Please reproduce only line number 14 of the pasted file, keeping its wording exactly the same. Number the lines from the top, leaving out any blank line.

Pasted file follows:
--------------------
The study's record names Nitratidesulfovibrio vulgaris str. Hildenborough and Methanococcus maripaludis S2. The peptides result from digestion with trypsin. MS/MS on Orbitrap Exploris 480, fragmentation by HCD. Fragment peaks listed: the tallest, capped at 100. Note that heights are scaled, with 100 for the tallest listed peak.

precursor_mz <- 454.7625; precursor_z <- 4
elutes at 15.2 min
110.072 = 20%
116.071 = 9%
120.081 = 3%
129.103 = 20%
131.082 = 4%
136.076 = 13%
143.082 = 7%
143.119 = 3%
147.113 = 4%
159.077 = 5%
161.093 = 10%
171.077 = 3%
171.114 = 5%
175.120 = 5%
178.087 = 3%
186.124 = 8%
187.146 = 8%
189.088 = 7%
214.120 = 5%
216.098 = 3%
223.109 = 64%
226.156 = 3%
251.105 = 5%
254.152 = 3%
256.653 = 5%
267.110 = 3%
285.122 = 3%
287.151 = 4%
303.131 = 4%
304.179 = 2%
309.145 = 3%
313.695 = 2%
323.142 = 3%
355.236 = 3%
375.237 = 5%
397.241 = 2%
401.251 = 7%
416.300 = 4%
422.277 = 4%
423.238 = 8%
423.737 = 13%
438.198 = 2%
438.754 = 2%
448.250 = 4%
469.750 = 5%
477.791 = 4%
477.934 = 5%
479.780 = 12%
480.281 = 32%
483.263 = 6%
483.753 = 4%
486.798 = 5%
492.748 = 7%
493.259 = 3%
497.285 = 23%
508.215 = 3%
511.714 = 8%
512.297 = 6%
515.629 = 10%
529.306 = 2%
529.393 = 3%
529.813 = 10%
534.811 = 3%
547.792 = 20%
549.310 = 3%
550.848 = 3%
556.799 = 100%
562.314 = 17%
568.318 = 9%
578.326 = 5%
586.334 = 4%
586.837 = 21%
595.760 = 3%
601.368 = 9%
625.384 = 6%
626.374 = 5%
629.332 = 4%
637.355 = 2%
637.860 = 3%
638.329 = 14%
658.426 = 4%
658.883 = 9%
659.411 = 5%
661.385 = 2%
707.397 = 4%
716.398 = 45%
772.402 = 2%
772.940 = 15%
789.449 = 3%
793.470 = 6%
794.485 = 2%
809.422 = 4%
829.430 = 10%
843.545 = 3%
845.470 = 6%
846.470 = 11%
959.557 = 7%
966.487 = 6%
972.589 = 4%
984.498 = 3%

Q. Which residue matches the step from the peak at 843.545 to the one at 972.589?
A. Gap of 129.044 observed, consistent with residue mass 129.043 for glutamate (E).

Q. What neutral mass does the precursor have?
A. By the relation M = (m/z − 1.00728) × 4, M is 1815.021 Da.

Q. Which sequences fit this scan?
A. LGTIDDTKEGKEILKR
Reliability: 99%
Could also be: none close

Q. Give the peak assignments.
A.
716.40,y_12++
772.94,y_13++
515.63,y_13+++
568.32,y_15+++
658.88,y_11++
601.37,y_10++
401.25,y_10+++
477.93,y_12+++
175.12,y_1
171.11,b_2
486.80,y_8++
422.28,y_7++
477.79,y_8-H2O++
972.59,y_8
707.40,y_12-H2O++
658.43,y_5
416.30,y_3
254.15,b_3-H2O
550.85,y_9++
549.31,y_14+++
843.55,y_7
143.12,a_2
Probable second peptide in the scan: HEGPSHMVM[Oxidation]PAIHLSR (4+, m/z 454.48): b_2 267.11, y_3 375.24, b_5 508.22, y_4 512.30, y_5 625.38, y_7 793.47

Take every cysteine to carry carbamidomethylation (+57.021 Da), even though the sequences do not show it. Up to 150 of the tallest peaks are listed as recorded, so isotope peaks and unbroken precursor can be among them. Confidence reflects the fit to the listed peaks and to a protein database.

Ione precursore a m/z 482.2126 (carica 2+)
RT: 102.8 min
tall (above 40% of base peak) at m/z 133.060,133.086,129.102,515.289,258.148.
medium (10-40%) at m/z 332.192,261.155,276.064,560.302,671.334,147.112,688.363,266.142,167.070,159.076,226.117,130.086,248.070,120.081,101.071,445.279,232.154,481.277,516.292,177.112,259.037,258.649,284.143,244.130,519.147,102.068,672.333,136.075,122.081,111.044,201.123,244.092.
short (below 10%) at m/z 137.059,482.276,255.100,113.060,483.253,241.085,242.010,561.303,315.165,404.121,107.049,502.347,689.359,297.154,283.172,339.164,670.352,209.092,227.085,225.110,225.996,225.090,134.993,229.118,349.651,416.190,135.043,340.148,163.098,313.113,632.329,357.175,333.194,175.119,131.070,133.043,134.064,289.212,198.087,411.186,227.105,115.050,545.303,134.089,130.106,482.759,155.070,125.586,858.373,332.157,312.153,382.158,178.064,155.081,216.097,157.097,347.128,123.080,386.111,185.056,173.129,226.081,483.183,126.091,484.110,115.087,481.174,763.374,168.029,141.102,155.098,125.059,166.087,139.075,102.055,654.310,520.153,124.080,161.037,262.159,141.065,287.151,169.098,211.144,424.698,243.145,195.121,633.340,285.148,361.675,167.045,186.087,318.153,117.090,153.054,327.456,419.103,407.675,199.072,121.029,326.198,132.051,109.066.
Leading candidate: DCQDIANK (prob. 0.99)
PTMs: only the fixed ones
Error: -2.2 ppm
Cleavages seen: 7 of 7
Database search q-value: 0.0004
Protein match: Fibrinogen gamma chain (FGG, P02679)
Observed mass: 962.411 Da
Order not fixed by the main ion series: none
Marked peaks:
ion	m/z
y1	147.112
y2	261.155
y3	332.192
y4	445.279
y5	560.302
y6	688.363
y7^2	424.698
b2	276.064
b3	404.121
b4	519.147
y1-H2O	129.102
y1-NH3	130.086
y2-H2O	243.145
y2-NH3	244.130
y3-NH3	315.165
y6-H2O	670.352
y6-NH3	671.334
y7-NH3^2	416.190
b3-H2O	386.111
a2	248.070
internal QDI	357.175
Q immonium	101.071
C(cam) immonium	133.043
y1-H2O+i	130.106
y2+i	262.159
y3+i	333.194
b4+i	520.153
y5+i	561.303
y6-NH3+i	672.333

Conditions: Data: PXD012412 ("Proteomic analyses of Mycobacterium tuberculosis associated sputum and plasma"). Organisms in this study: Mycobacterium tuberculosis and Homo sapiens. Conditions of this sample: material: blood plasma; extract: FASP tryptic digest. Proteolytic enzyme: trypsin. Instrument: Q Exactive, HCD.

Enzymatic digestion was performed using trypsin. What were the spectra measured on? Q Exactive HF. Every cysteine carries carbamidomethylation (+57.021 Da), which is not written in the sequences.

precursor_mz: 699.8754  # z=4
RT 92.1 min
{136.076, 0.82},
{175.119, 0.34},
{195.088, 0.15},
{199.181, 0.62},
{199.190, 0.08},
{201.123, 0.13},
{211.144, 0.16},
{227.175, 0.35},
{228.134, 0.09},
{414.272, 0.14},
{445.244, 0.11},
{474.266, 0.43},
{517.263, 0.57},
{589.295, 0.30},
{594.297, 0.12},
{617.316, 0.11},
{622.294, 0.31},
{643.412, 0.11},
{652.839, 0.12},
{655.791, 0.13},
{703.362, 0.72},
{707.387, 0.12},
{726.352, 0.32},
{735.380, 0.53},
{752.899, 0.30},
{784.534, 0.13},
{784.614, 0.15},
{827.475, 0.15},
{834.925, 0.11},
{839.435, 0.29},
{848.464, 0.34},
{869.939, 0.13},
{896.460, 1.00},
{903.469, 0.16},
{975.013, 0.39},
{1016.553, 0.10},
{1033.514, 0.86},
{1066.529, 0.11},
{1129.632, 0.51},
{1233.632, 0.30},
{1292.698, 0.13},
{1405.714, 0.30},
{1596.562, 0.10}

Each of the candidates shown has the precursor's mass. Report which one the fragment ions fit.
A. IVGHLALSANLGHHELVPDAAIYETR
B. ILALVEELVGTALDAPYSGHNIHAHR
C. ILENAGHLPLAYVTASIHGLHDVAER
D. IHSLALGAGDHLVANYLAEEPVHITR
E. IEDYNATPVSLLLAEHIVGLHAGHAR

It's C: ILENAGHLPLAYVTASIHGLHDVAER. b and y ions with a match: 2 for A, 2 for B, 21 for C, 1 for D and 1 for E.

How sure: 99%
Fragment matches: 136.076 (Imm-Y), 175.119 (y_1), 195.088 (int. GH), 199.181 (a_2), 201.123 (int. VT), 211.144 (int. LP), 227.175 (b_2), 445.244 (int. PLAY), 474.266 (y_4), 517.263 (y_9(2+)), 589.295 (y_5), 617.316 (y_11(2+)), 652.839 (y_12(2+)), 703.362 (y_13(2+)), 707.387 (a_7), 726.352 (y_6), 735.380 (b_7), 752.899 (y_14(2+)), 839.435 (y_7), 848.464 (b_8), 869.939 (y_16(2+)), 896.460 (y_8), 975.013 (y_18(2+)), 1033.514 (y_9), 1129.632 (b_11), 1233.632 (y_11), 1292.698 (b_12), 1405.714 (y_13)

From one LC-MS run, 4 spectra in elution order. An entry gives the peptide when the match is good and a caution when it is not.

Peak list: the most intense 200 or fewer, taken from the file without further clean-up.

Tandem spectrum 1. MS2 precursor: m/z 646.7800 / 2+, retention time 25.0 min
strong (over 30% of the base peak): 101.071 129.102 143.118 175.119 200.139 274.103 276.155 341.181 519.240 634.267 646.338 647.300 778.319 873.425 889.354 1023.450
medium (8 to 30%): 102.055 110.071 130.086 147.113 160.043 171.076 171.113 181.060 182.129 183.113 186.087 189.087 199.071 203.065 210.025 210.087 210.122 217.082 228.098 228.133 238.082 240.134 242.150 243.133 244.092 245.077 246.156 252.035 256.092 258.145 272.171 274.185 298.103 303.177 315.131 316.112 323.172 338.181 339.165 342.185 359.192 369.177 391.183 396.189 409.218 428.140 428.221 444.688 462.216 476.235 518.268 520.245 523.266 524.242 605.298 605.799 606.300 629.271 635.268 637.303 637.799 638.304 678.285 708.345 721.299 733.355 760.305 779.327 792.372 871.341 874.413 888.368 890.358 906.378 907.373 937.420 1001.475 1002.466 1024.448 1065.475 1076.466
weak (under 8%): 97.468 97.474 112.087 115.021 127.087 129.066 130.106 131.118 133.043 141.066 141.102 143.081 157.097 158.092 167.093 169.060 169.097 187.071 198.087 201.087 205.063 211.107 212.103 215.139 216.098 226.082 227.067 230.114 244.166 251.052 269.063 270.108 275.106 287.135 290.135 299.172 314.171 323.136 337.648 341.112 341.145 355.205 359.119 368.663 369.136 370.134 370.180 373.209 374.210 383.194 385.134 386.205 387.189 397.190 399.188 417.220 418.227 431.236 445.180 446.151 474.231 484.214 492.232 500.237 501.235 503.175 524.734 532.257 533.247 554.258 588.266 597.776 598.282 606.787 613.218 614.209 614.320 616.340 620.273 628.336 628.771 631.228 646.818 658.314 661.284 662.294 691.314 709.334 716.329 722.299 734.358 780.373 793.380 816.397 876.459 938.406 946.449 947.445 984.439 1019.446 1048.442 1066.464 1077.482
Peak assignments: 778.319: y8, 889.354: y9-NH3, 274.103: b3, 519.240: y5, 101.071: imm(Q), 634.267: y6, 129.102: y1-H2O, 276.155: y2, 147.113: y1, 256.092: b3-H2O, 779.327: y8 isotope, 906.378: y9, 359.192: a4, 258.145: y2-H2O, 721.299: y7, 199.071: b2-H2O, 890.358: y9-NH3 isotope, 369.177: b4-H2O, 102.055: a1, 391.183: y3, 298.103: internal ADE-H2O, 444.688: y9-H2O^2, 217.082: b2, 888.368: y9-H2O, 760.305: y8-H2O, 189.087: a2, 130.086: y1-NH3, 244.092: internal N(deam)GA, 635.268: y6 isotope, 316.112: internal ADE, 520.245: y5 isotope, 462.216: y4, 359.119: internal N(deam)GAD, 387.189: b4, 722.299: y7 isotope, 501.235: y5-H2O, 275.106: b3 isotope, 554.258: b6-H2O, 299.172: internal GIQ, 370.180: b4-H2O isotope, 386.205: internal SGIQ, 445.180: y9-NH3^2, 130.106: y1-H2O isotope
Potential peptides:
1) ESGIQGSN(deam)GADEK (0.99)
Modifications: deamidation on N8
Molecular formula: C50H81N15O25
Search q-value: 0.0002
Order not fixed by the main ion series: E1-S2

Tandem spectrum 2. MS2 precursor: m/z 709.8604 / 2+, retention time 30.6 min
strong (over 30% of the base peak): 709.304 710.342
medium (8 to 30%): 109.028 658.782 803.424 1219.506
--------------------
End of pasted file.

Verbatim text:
161.093 = 10%